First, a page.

Before he was mayor:

One of the most common complaints heard from local artists and urban planners has been that the permitting process to get approval for events and cultural gatherings is so tedious under the Menino administration that it almost makes pursuing an opportunity to engage the public not worth the effort.

“There have been so many things that could have happened, and that could have been done for free if they just sort of said ‘OK,’” said Devlin. “It doesn’t have to come down to a monetary thing if you want to have an installation in an alleyway and the private building says OK, let them do it, rather than going about to all of these committees, zoning meetings, and gathering the permits.”

This was a major gripe for Turgeon, who knocked heads with the city this past spring during a lengthy permitting ordeal when putting together the Bartlett Yards event, an art and music festival that featured mural painters and graffiti artists.

Devlin said she hopes Walsh can also lift the red tape that often keeps curators like herself, who want to collaborate on projects with other institutions or business, from moving forward. She said she understands that everything won’t magically change overnight—or even in the first 100 days in office—but as time progresses Devlin expects at least some momentum to pick up steam.

“We can’t expect a new museum erected or a million dollars going into the arts right away, but the most important thing is that [Walsh] be open to, and to listen to, the people in the community who know what they are doing,” she said. “A new mayor should trust the voices of the informed public basically to help guide the agenda.”

Most in the community don’t argue that Menino has helped bring some great opportunities to the city, especially recently, but Walsh will become the first mayor in the last two decades to have the opportunity to take a fresh approach to bolstering the arts community.

In an interview with Boston, just weeks ahead of Election Day, Walsh said ditching that process would be a main focus, and he vowed to streamline it to make it less hectic for organizers.

Making sure it happens:

Since campaign promises are just that—promises—Turgeon, Wilson, and Ron Mallis, founder of the Boston APP/Lab, which supports and works on bringing more art to public spaces, are taking a page out of the book from artists in New York City, who are writing up an open letter to newly elected Mayor Bill de Blasio.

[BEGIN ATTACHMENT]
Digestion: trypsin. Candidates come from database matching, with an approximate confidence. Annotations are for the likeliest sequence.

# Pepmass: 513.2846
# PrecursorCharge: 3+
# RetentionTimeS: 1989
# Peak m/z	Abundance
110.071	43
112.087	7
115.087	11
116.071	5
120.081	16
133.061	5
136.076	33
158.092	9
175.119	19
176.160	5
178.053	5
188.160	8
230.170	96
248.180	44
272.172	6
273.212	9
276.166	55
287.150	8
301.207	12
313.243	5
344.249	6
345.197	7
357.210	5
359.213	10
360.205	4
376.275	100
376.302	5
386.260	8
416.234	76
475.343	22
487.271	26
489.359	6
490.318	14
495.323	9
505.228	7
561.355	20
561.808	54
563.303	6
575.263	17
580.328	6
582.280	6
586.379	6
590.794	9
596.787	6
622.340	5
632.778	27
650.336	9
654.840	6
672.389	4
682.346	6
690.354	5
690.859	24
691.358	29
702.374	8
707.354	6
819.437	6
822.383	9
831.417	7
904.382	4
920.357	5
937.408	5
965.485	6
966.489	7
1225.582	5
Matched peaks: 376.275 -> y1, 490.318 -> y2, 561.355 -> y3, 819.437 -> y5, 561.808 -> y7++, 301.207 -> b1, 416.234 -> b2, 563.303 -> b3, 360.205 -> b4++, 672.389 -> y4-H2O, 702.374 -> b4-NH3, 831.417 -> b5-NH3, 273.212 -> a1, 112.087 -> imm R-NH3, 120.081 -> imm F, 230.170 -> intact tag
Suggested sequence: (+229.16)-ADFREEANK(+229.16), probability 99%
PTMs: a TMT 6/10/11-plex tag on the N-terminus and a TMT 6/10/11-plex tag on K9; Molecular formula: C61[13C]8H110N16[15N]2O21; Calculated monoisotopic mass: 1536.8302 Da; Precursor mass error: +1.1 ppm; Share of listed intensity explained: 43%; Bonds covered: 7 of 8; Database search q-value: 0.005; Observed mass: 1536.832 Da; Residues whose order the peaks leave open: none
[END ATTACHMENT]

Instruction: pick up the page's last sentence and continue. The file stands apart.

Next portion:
Mallis, who was also involved with the Create the Vote Coalition, said Walsh recognized the obstacles currently in play that make putting together installations and events difficult for curators. “All of that is good, but at the same time, that does not relieve anybody from continuing to emphasize that yes, this is important, and there is a variety of things that need to be done and need to be examined. I am hoping all of that will occur,” he said. “There needs to be an ongoing kind of lobbying on the part of the arts community, acknowledging that we have gotten this far, and the pressure needs to be kept up.”

Besides putting together the letter, Mallis threw his hat in the ring to represent the arts on Walsh’s transition team, but doesn’t know if he will be selected. “He has one or two other items on his plate right now, obviously, but I do think there will be opportunities to speak with him, and to lobby the issues that surfaced during the mayoral campaign, making sure they are not forgotten about,” said Mallis.

Local colleges and universities are also making sure the conversation happens. On Friday, during a panel discussion at Berklee College of Music, presidents from Berklee, MassArt, Emerson, and the Boston Conservatory will meet to formulate a list of recommendations for the incoming administration that would “create a more fertile landscape for artists and arts education in Boston.”

They will take up issues about the relationship between arts institutions and public schools, Boston “as a magnet for aspiring and working artists,” and arts colleges as sources of employment, entertainment, and enlightenment, keeping Walsh’s campaign pledges on the radar.

But through all the talks, promises, proposals, and hopes and dreams for what could be in Boston, as Devlin notes, it’s not just on Walsh to make the city a better place for the arts.

“It’s wait and see. I just think that there are lots of people who have great ideas and a large percentage never end up coming to fruition, and I think it’s because there is no funding, or maybe they are not taken seriously. So I think there would have to be a shift in perceptions or a shift in openness to let these things happen,” she said. “I have hope, but it’s not Marty Walsh’s deal to change everything for us. We all have a responsibility to do it. He just has to be open and listen and say OK, and we can be all the worker bees and we can do it. The potential is there to be better.”